Can Donald Trump Run for President in 2024 if He Loses to Joe Biden?

If Democratic nominee Joe Biden defeats President Trump in the 2020 election, a future Trump presidency could still be possible, according to the U.S. Constitution.

The 22nd Amendment of the Constitution states only that "No person shall be elected to the office of the President more than twice," but does not stipulate that those two terms must be held consecutively.

This means that, according to the law, if the president loses after his first four-year term, he would theoretically be able to run for office again. It's even been done before, with President Grover Cleveland.

In 1884, Cleveland became the 22nd president of the United States, but lost his re-election bid against his Republican opponent, Benjamin Harrison, four years later. In 1892, Cleveland ran again for the coveted position and became the 24th president, without having to serve consecutive terms.

Though this has only been done once in U.S. history, the idea has already been floated around within the Trump campaign, according to former White House chief strategist Steve Bannon. Trump's onetime aide told The Australian last month that if the president loses in the 2020 election, he will likely run again.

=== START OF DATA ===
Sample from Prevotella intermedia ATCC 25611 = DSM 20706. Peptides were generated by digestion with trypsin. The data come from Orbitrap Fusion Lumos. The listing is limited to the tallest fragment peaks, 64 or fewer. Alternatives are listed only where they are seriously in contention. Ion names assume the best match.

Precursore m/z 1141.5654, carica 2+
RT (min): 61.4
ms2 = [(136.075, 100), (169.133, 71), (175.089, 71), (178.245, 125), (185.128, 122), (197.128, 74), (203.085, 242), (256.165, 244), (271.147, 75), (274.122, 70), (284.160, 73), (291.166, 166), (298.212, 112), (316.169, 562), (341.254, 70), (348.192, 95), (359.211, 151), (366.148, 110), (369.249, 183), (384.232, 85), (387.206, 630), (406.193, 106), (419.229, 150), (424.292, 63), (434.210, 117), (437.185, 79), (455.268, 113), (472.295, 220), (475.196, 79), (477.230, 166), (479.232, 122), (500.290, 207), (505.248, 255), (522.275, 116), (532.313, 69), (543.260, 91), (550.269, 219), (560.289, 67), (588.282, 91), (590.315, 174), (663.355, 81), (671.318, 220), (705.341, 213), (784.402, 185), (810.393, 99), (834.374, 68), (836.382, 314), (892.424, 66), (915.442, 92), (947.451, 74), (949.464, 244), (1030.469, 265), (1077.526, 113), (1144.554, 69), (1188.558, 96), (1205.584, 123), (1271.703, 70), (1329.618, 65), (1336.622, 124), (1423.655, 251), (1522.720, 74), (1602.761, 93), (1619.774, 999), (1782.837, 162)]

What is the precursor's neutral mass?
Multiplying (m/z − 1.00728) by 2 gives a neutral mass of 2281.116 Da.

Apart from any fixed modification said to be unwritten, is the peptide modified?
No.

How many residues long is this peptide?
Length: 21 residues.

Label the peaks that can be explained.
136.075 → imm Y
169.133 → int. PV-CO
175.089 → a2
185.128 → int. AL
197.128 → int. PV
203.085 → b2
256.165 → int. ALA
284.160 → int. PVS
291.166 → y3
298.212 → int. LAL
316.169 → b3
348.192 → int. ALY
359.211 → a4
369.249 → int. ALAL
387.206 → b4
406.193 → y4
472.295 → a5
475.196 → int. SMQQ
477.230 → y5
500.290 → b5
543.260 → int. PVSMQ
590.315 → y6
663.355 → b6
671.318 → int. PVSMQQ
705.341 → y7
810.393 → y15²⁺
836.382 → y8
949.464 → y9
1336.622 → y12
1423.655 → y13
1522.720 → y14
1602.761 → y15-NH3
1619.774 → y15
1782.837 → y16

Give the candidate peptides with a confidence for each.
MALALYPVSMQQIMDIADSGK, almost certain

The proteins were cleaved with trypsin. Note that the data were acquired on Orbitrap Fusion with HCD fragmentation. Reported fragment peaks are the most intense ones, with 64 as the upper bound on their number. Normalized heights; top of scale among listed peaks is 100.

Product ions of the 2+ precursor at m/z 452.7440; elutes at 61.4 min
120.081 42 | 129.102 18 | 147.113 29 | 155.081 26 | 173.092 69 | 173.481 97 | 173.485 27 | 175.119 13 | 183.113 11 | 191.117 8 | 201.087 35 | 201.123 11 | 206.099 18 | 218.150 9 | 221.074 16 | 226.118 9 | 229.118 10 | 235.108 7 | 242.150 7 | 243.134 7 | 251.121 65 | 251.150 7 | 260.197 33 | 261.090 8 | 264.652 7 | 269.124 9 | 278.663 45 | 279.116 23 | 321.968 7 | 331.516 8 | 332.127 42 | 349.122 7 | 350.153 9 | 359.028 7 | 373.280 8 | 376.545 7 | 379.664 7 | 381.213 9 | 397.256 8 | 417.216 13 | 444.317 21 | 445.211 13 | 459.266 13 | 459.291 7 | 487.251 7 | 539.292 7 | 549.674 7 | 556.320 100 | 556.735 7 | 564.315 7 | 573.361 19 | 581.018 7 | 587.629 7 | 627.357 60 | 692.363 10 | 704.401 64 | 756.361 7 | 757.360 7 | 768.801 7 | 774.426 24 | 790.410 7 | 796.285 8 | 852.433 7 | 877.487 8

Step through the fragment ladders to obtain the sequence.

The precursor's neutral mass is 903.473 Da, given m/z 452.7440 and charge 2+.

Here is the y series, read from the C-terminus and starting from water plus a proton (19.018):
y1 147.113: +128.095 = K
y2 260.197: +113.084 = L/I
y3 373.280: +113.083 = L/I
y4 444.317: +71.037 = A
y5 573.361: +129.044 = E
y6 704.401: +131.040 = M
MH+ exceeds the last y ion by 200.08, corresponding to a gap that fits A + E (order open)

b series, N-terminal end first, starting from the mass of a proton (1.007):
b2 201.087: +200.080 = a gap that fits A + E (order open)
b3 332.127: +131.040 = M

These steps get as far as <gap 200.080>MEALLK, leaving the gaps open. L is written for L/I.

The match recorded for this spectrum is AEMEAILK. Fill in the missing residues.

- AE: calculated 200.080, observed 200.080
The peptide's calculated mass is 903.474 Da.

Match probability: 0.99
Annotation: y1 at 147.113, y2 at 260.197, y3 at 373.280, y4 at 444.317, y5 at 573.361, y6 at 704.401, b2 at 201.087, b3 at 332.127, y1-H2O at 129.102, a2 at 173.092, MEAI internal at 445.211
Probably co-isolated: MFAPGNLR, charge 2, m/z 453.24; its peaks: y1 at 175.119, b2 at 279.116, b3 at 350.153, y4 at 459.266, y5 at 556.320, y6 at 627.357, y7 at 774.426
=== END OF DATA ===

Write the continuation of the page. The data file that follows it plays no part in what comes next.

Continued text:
"I'll make this prediction right now: If for any reason the election is stolen from or in some sort of way Joe Biden is declared the winner, Trump will announce he's going to run for re-election in 2024," he said. "You're not going to see the end of Donald Trump."

Donald Trump
President Donald Trump gives a thumbs up at the Republican National Convention in 2016. If he loses in the 2020 election, Trump could run for president again in 2024. Chip Somodevilla/Getty

If that were to happen, Trump would be 78 years old for the 2024 election—a year older than Biden is now.

Current national polls show Biden projected to win the election, but an unusually high number of mail-in ballots and tight races in key swing states could make the outcome hard to conclude.

This year saw an unprecedented number of early voters, with the figure topping 100 million before Election Day. Due in large part to the COVID-19 pandemic, over 63 million Americans voted by mail—more than double the number of mail-in votes during the 2016 election.

While high voter turnout typically favors Democratic candidates, the impact of COVID-19 and early voting in this year's election is not entirely clear yet.

However, final polling data suggests Biden leads in key swing states—including in Arizona, Florida, Michigan, North Carolina, Pennsylvania and Wisconsin.

In 2016, Trump won the electoral college votes in each of those swing states by a mostly narrow margin.

Newsweek reached out to the Trump campaign for a comment on the possibility that he would run again in 2024, but did not receive a response in time for publication.